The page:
There they drop off a semi truck trailer, you load it, and put in a masthead to separate your stuff from the rest of the trailer. Then they load the rest with commercial goods, so you only pay for a small portion of the trailer. You pay by how many feet deep you use in the trailer. And trust me, you can fit alot in a little space if you pack well (and those trailers are TALL).

I looked into PODS, and could not believe how expensive they were. If I remember correctly (and it's been over 2 years now, so I probably don't) I got everything moved with UPack for around $800 . It would have cost something like $2000 with PODS.
0 Replies
 
CalamityJane
 
  1  
Tue 27 Jan, 2009 12:38 pm
When we moved from NYC to San Diego, we rented a Ryder truck and had our
car towed behind. I don't remember exactly the cost, but it was around $ 50/day. Here is their website and they even have an office in West Sacramento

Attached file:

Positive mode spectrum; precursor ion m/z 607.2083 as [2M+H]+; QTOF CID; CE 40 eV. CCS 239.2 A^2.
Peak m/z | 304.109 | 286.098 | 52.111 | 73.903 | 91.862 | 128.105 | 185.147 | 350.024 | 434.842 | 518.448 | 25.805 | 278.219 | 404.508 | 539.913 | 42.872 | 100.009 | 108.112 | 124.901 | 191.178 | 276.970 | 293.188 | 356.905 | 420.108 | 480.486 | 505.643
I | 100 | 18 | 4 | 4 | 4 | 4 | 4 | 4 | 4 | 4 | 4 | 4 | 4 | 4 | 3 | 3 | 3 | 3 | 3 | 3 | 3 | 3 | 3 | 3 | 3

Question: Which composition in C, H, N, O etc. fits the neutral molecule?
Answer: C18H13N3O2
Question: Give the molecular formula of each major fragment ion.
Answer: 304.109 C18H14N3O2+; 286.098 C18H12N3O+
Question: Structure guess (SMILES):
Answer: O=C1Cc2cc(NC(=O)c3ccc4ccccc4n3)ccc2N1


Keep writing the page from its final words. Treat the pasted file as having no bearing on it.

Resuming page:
http://reservations.ryder.com/StartContent/Reservation2.aspx
Butrflynet
 
  1  
Tue 27 Jan, 2009 04:28 pm
@mysteryman,
MM!

Oh good, I was hoping you would check in and offer some driving advice based on your trucking experience. Thanks for the tips about the route to take. Can I pick your brain!?!?!?

I've driven up and down the state of California at least a hundred times from border to border so the drive does not cause me any worries. In fact, I've made 3 trips to LA with the '93 Mercury so I have no worries as far as the age of the car once it has had the brakes adjusted/replaced and a tune-up. The heater works, the AC needs new coolant so I will have that included with the oil change. It has relatively new wiper blades. I lived in Santa Monica for 2 years about 25 years ago so I'm well aware of the traffic nightmare on the LA freeways. I'd be sure to time it so I was driving through at mid day rather than prime commute times.